Data, evidence and outcomes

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Presentation at the American Library Association Conference on June 28, 2014. Sponsored by counting Opinions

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  • Size of budget, size of collections, size (# of) buildings, same state, recognized peers, aspirational peers, Athletic conference, geography
  • Data, evidence and outcomes

    1. 1. Data, Evidence and Outcomes Joe Matthews American Library Association Sponsored by Counting Opinions June 28, 2014
    2. 2. Need for Data  Making management decisions  Increase program & service effectiveness  Justifying budgets  Evaluating performance  Doing advocacy
    3. 3. Types of Data  Quantitative  Counting  Surveys  evaluation of services  Customer satisfaction  Qualitative
    4. 4. Purpose The purpose of any data gathering activity & analysis is to INFORM
    5. 5. Strategies  User versus library’s perspective  Examining trends  Comparing libraries  Social context  Outcomes
    6. 6. User’s Perspective  How well?  How courteous?  How responsive?  How satisfied?
    7. 7. How courteous?  Welcoming  Attentive
    8. 8. How responsive?  Anticipatory  Helpful  Empathetic
    9. 9. How satisfied?  Expectations met  Materials obtained  Personal interaction  Ease of use  Equipment used  Environment  Comfort  Willingness to return
    10. 10. Library’s Perspective  How much?  How many?  How prompt?  How economical?
    11. 11. How much?  Magnitude  Percent of change from last year  Percent of overall change  Cost
    12. 12. How many?  Magnitude  Change
    13. 13. How prompt?  Cycle times  Turnaround time  Wait times  Anticipatory
    14. 14. How economical?  Resources used  Units processed  Productivity
    15. 15. Library & Customers Perspective  How valuable?  How reliable?  How accurate?  How well?
    16. 16. How valuable?  Effort expended  Costs  Benefits obtained
    17. 17. How reliable?  Dependability/Consistency  Access  Accuracy
    18. 18. How accurate?  Completeness  Comprehensiveness  Currency
    19. 19. How well?  Accuracy  Promptness  Courtesy  Expertise
    20. 20. Outcomes Change in a person’s life Affective – attitudes, confidence, satisfaction Behavioral Knowledge-based Competency-based – apply new skills
    21. 21. Tracking Trends  Year-to-year trends  Comparing trends  Indexing dollars for inflation  Indexing budgets for cost of living  Projecting future needs
    22. 22. Comparing Libraries  Identifying peers  Individual vs. grouped data  Rankings
    23. 23. Comparing Libraries Examples  Comparing Peers – criteria ?  Rankings  Percentages/grouped data  Summary stats  Benchmarking/standards
    24. 24. Libraries in Social Context  Social, political, & economic environment  Focusing on decision-makers’ concerns  Finding the right data  Creating the “hook”
    25. 25. Social Context Examples  PLs rank 2nd behind fire protection among local government services  Visits to PLs outnumber professional football attendance of X annually by a factor of Y  PLs loan 4.5 million items per day – FedEx delivers about 1.75 million packages each day
    26. 26. Evidence  How can evidence contribute to the quality of the decision making process?  What are the risks, costs, and benefits of an evidence-based approach?  Ensure that objective evidence is reflected in the decision making process.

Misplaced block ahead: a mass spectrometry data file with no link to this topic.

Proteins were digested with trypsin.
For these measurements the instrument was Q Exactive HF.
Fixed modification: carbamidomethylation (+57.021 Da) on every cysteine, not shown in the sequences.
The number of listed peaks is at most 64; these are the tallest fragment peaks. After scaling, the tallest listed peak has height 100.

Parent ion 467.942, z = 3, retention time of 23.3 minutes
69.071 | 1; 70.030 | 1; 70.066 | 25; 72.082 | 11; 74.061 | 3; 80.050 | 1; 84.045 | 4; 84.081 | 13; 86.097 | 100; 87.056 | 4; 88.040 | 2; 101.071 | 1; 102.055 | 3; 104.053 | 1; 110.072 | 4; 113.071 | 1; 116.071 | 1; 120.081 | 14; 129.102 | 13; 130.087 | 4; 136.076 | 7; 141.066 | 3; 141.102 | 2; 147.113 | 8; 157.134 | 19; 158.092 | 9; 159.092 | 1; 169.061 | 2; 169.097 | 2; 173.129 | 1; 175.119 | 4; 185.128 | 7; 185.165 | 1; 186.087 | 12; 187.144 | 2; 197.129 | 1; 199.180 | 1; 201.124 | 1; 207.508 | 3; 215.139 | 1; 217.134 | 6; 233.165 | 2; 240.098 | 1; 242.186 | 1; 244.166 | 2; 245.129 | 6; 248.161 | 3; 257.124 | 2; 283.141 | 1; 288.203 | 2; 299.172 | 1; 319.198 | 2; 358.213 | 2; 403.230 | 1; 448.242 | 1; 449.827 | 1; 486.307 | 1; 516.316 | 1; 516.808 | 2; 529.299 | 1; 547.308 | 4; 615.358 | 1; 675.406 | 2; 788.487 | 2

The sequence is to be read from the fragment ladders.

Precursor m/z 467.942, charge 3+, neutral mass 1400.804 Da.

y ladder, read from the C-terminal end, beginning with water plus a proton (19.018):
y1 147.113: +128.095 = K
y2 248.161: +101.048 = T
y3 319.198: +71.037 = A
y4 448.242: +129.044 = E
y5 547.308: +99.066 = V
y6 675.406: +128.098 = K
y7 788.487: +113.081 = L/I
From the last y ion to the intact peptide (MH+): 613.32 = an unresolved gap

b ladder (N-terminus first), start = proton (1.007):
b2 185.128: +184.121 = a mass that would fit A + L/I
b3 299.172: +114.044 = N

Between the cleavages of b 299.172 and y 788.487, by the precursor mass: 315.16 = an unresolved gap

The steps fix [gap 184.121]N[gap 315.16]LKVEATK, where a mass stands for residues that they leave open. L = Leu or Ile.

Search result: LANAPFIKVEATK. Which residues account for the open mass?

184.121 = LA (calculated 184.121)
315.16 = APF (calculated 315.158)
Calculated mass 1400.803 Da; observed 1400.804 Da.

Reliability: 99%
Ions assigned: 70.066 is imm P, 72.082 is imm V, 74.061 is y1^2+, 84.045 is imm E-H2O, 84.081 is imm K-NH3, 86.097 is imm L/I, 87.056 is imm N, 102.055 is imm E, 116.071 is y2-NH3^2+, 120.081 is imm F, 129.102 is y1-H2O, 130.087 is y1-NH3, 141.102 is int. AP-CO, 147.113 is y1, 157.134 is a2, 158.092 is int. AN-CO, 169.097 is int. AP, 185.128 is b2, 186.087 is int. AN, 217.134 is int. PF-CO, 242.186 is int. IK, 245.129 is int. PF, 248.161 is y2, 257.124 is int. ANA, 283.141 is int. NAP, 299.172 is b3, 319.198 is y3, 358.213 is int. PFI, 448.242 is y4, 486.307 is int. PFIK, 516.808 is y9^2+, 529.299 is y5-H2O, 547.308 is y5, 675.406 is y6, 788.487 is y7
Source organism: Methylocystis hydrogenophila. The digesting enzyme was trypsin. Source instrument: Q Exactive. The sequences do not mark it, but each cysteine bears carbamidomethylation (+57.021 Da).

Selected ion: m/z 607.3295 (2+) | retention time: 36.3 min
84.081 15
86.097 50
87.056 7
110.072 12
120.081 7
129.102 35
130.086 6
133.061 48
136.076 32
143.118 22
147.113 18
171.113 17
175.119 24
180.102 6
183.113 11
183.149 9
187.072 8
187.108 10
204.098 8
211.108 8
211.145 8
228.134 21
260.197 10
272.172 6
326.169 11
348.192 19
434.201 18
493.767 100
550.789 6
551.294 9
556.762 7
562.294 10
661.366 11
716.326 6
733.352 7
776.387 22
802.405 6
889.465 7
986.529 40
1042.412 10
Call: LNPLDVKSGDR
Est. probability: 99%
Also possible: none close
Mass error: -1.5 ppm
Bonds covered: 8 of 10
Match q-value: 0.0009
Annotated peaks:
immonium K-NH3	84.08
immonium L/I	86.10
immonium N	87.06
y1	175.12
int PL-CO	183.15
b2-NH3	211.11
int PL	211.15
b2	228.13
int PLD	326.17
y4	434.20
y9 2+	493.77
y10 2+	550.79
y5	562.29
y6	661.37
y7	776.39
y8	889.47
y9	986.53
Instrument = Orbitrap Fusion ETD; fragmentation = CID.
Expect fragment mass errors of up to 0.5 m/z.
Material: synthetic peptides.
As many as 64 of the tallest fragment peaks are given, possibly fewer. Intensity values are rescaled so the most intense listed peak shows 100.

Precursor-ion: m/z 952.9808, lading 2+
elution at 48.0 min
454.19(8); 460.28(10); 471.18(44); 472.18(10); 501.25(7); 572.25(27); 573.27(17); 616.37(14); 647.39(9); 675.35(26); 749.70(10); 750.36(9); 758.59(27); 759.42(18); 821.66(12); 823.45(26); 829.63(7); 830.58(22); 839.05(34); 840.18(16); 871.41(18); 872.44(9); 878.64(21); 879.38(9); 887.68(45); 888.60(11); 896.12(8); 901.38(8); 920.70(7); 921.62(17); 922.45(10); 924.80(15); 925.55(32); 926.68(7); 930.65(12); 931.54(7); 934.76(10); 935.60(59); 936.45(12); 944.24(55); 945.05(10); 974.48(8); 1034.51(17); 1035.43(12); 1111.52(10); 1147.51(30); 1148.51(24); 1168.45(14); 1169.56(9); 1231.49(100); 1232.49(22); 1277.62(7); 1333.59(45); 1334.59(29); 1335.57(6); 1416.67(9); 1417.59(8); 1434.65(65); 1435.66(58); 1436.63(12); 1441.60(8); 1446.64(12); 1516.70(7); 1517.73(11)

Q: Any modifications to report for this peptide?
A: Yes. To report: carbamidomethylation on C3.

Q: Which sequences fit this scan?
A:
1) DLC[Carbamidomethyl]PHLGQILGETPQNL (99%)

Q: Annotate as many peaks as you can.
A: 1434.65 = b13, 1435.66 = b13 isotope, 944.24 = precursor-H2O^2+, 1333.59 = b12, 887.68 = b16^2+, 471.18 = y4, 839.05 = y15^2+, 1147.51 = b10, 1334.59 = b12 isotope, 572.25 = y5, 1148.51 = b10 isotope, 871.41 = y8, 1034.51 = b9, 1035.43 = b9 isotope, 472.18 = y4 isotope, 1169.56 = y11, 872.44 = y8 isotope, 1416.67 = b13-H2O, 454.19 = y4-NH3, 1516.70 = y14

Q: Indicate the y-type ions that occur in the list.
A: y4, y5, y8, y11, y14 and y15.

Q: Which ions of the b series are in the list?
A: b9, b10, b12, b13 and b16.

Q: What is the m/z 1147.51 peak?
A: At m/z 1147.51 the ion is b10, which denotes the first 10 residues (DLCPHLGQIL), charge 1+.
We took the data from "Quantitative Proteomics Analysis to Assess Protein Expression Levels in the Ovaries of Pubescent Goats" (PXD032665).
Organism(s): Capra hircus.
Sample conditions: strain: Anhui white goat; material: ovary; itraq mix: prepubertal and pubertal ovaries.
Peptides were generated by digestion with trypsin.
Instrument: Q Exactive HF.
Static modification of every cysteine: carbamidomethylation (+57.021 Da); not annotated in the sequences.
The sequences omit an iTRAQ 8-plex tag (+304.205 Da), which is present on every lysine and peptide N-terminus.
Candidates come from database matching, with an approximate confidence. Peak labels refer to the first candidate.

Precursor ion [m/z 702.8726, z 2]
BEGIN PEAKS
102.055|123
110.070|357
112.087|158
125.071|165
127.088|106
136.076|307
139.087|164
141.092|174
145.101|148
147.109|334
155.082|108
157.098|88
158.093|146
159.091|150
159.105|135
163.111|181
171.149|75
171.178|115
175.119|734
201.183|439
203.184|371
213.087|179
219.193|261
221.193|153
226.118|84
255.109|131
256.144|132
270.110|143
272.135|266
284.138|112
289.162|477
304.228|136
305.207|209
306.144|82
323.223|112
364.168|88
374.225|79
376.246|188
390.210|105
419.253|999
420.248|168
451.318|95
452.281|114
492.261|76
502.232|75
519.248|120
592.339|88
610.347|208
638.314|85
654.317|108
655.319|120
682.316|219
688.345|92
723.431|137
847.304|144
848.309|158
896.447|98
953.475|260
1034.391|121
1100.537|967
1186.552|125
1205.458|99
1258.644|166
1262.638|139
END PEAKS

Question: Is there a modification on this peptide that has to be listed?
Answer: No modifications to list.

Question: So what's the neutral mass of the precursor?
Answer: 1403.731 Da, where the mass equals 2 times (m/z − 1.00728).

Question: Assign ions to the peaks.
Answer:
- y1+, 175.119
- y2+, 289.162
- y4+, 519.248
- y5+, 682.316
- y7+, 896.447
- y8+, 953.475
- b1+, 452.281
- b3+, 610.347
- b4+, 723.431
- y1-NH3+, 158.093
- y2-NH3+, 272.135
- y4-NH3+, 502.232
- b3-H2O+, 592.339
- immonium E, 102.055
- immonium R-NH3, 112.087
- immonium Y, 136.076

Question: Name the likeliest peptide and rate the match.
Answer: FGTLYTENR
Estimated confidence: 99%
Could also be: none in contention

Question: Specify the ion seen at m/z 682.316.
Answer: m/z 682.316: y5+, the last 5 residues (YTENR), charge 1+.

27. 27. Evidence  Depends on the need  BIG DATA  Combine data
    28. 28. Source of Data  IMLS data  ARL data  PLAmetrics  ACRLMetrics  Edge Initiative  Impact Survey – UW  Evidence-based Library & Information Practice
    29. 29. Collection Insights  collectionHQ – selection, management, promotion  Reports from your ILS
    30. 30. Patron Perspective  Segmentation analytics  Demographics  Lifestyles  Geography  Benefit segmentation
    31. 31. Program Priorities  Track program measures  Provide programs tied to strategic goals – aligned with community needs  Early childhood education  School age education support  Economic development  Community engagement  . . .
    32. 32. Advocacy Hooks  Use data for presentations  Use data to target likely voters  Use data to demonstrate value in the life of your customers
    33. 33. Outcomes Libraries cannot demonstrate value until they define outcomes of institutional relevance and then measure the degree to which they attain them
    34. 34. Outcomes  Focus on the end results  Logic Model  Orr’s Input-Process-Output-Outcomes Model
    35. 35. Logic Model use the if then exercise
    36. 36. If the library provides assistance to students with their homework then the students will do better with their schoolwork. If they do better with their schoolwork then they will get better grades and attend more regularly. If they get better grades and attend more regularly then they are more likely to graduate. If they graduate then they are more likely to become employed and have a higher standard of living.
    37. 37. Orr’s Model Input Process Output Outcome Impact
    38. 38. Gates Common Impact Measurement System  Digital inclusion  Culture & Leisure  Education  Communication  Health  Economic Development
    39. 39. Academic Library Outcomes  Student Learning  Teaching Effectiveness  Research
    40. 40. Public Library Outcomes  PLA Performance Measurement Task Force Focus is on programs and their outcomes  Summer Reading Programs  Early Childhood Education Programs  Civic Engagement  Digital Access & Learning  Economic Development
    41. 41. Communication  Know your customer needs  What’s going to resonate  Data + stories = success  Focus on value – not how busy you are
    42. 42. Data, Evidence and Outcomes Joe AT JoeMatthews.Org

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